The results of two years of work were on display today, Oct. 3, as the Maritime Museum of the Atlantic and the Maritime Ship Modelers Guild unveiled a refurbished, 13-foot model of the Cunard liner, RMS Franconia. Originally donated to the museum by the Cunard Line in 1955, the model spent many years languishing in storage, in need of repair. In July of 2003, the Franconia Project officially began as members of the Maritime Ship Modelers Guild took on the challenge of the restoration. Treating the model like an archaeological site, volunteers completely dismantled each piece of the ship and carefully catalogued all of the parts. The modelers then identified the tasks that needed to be tackled, assigning a working group from the modeler’s complement to each of the various steps. The model is an example of a builder’s model, large models that were constructed at the same time as the ships themselves, using the same plans. Intended to grace the boardrooms, lobbies and ticket offices of steamship companies, these models had a unique level of accuracy, finish and detail. Thanks to the specially built workshop constructed to house the model during refurbishment, the lengthy restoration process became one of the museum’s most popular working exhibits. Countless museum visitors witnessed the evolution of the project first-hand, taking advantage of the opportunity to speak directly with the volunteers. Commodore Ronald Warwick, captain of the Queen Mary 2, returned to the museum to help members of the guild and museum staff celebrate the completion of the project. In 2004, during the Queen Mary 2’s inaugural visit to Halifax, Commodore Warwick participated in the Franconia Project by reinstalling the model’s funnel. The restored Franconia now has a permanent spot in the museum’s displays. The Maritime Museum of the Atlantic is located at 1675 Lower Water St. in Halifax, and is open from 9:30 a.m. to 5:30 p.m.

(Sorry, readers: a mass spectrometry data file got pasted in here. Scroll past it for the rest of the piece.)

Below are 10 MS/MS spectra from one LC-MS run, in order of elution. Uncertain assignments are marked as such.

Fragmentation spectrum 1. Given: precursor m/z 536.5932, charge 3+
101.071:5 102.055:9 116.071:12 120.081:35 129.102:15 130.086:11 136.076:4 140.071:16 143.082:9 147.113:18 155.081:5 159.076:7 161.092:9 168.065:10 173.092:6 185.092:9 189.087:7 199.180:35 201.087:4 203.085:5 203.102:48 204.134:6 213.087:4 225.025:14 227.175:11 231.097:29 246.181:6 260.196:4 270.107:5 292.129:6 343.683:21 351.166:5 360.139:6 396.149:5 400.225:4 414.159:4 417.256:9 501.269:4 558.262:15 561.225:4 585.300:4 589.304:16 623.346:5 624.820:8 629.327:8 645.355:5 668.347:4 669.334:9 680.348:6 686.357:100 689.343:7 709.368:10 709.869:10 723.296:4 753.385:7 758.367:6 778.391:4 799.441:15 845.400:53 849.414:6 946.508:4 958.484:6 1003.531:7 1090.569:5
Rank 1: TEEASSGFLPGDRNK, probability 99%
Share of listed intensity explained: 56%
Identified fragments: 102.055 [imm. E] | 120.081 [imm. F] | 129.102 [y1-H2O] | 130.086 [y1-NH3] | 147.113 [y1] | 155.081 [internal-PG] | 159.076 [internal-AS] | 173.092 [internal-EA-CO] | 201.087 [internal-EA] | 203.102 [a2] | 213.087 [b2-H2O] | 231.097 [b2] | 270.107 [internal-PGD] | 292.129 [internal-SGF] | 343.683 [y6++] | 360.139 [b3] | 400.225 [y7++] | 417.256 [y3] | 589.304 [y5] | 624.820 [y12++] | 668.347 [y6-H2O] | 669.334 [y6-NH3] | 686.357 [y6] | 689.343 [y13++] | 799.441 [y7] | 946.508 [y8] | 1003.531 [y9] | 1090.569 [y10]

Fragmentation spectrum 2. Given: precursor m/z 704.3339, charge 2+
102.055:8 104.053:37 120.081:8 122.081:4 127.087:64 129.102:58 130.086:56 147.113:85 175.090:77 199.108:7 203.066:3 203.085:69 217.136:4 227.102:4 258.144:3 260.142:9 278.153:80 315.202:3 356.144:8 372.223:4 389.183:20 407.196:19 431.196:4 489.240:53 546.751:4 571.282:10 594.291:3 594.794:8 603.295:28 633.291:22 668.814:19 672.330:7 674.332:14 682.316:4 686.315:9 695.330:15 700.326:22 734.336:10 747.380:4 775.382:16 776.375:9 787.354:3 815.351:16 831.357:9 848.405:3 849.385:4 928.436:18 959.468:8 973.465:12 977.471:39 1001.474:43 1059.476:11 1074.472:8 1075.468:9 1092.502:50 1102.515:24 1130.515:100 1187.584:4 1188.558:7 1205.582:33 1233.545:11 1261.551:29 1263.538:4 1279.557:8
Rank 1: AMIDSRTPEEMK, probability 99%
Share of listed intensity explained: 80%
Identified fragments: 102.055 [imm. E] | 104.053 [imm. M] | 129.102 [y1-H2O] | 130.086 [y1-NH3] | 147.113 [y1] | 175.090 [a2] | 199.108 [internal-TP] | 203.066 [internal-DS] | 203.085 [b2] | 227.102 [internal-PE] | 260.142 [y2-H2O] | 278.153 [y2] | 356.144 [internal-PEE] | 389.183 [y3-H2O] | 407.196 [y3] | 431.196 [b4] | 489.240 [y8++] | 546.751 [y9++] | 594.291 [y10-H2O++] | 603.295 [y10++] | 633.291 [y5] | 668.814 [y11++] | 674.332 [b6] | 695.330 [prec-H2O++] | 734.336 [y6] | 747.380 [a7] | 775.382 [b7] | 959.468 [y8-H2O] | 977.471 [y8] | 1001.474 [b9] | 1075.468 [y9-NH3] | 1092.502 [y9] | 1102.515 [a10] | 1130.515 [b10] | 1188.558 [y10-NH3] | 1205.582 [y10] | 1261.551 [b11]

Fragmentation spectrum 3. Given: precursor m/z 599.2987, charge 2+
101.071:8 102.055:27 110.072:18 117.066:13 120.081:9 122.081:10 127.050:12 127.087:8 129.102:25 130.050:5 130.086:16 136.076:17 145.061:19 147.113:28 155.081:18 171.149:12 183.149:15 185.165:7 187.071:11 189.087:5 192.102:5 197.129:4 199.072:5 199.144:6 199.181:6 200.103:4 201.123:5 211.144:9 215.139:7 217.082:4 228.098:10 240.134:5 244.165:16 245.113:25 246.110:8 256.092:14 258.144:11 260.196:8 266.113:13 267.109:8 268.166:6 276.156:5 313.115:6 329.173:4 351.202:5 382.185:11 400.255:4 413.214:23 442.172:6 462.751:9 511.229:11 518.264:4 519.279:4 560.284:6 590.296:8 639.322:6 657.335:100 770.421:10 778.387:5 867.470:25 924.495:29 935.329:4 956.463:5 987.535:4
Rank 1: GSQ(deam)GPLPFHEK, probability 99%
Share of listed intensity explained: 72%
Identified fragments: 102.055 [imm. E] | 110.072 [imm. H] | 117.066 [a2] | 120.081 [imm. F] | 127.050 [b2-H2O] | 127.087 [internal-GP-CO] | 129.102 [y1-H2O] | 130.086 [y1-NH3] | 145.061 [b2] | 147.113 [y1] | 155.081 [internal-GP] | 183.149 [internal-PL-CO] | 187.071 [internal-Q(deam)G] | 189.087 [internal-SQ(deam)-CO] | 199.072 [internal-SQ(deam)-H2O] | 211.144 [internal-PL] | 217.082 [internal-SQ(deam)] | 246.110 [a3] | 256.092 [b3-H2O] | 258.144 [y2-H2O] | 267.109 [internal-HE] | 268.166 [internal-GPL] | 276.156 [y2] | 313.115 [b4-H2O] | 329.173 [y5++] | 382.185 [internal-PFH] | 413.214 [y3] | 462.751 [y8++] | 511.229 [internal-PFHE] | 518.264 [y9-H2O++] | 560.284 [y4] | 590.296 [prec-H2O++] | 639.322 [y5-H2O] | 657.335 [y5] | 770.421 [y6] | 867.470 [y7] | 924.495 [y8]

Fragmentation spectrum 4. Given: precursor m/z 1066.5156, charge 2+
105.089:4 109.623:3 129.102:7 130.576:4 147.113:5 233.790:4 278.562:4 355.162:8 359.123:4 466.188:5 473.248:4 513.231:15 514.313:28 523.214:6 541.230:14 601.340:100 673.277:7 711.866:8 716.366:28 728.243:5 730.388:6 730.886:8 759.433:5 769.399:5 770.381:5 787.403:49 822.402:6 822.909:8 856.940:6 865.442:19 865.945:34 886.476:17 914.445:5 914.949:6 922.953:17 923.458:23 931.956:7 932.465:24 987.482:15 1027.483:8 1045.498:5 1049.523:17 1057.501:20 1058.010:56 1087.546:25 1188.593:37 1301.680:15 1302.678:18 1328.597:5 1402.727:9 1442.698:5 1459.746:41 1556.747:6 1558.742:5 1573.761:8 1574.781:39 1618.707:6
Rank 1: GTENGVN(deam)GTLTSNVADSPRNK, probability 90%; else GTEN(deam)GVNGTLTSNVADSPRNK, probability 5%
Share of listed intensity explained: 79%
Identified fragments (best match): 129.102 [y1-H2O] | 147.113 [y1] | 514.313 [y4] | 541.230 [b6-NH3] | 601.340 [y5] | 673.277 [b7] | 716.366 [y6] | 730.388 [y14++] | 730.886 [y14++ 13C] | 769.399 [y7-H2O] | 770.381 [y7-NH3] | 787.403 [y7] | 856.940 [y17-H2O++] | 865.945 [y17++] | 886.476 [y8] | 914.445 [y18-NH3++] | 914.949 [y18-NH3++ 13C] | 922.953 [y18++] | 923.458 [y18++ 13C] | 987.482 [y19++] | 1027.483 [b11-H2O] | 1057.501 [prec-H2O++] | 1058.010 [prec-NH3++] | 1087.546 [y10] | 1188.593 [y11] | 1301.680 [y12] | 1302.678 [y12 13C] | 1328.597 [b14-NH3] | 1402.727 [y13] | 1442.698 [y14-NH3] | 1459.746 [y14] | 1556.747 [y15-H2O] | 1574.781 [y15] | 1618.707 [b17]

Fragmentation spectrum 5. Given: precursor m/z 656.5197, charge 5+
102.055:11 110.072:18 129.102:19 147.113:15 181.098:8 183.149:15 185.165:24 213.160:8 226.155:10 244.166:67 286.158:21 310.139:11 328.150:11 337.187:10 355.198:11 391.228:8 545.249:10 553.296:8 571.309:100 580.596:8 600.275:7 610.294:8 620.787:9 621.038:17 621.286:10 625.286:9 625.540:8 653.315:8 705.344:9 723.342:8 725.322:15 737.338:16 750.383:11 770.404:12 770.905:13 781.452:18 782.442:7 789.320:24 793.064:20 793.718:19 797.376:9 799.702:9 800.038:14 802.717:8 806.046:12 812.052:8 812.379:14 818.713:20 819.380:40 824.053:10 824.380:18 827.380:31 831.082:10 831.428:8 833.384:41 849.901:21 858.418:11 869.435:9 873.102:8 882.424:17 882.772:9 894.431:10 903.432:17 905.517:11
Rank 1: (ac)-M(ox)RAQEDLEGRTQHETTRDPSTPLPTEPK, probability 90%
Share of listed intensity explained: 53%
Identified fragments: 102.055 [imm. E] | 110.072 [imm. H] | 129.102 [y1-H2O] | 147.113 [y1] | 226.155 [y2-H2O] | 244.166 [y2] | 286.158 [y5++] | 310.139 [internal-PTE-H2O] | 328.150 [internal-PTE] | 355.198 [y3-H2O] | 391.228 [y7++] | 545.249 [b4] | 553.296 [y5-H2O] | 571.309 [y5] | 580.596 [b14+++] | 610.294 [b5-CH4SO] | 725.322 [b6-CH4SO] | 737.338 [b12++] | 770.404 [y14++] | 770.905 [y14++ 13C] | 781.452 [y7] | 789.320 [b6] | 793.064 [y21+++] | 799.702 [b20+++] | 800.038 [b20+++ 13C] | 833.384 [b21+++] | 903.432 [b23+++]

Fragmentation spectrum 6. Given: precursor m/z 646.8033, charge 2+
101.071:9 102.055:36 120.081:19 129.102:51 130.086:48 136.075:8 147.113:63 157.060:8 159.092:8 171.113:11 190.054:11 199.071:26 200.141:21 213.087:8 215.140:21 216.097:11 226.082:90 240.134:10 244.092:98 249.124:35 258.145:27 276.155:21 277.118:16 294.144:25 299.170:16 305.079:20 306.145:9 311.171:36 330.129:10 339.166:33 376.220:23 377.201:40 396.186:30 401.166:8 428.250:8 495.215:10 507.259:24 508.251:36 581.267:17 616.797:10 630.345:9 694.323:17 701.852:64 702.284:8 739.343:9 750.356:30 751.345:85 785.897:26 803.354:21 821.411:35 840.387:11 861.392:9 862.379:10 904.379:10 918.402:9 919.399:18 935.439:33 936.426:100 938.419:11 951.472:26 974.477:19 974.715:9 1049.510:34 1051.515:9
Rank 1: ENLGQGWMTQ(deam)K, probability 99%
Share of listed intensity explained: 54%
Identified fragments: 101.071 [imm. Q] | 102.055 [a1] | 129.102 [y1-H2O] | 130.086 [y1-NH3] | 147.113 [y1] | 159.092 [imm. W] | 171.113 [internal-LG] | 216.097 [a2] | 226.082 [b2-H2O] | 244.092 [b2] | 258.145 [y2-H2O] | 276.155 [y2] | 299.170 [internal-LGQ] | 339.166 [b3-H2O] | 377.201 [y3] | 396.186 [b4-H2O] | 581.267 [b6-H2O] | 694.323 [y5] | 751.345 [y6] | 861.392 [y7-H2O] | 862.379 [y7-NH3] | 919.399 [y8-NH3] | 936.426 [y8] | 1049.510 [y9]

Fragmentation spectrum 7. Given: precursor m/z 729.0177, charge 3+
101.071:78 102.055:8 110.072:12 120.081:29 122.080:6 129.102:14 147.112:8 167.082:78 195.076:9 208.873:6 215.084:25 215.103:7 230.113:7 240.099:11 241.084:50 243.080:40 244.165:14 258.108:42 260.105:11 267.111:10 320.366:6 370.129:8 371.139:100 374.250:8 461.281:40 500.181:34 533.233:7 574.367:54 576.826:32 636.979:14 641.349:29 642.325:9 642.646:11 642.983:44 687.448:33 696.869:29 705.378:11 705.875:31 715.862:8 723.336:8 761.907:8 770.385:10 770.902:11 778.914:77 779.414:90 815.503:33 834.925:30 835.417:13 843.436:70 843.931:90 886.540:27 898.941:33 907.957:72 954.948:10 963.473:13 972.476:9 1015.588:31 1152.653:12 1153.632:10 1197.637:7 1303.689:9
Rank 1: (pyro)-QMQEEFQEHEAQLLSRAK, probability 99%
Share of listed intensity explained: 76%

A taxi company has been forced into a U-turn over a sexist ad that mocks “fat and ugly” older women.The posters show an older, overweight model with her finger in her mouth telling people to call a cab if they find her attractive.The caption reads: “If I start to look sexy book a taxi. Don’t make bad decisions because you have had one too many!”The campaign was created by Bristol-based CityFox which claimed it carried a serious underlying message to people about getting home safe after drinking. The company also published similar posters aimed at women featuring a greasy-looking, tattooed man leering at the camera with a beer in his hand.It has now withdrawn the adverts after complaints, but several flyers featuring the female model are still on display across Bristol.Bristol Women’s Voice condemned the campaign, claiming it reinforced harmful gender stereotypes.Chairwoman Penny Gane said: “We are appalled to see this advert being used by CityFox Taxis in central Bristol.”Images such as this are antiquated and reinforce harmful gender stereotypes and messages that women are to be judged by their physical appearance alone as well as being fat and age-shaming.”It is unacceptable for businesses to use derogatory and sexist images, especially when targeting younger audiences.”This should be seen as an opportunity to present modern images that challenge harmful stereotypes and present a broad range of representations that young people can relate to.”Whilst we would, of course, endorse the message of keeping safe, this advert assumes that all students will be drinking heavily and looking for ‘sexy’ women.”The advert is aimed at men, and normalises and encourages this behaviour.”Sophie Palmer, marketing and communications manager at CityFox Group, said: “As one of the West Country’s biggest taxi providers, we see all too often the effects that excessive alcohol consumption can have on people’s safety and wellbeing, and the destructive consequences for society when this leads to anti-social behaviour.”This campaign featured two posters – one depicting a male and one a female – in an attempt to encourage people to think about the need to be able to get home in a safe and orderly manner when they’ve had a few too many to drink.”We make no apology for using humour and hard-hitting messages to highlight this issue – in order for people to think about the possible effects of their behaviour it is necessary to get their attention and get a reaction. The campaign has attracted many positive comments.”However, it would never be our intention to cause embarrassment or offence, and as such we have withdrawn the campaign.”We want people to enjoy the benefits of a night on the town, but also to make sure they get home safely afterwards, and we are always happy to work positively with any individual or organisation to achieve this aim.” Want the best of The Telegraph direct to your email and WhatsApp? Sign up to our free twice-daily Front Page newsletter and new audio briefings. Images such as this are antiquated and reinforce harmful gender stereotypes and messages that women are to be judged by their physical appearance alone as well as being fat and age-shamingBristol Women’s Voice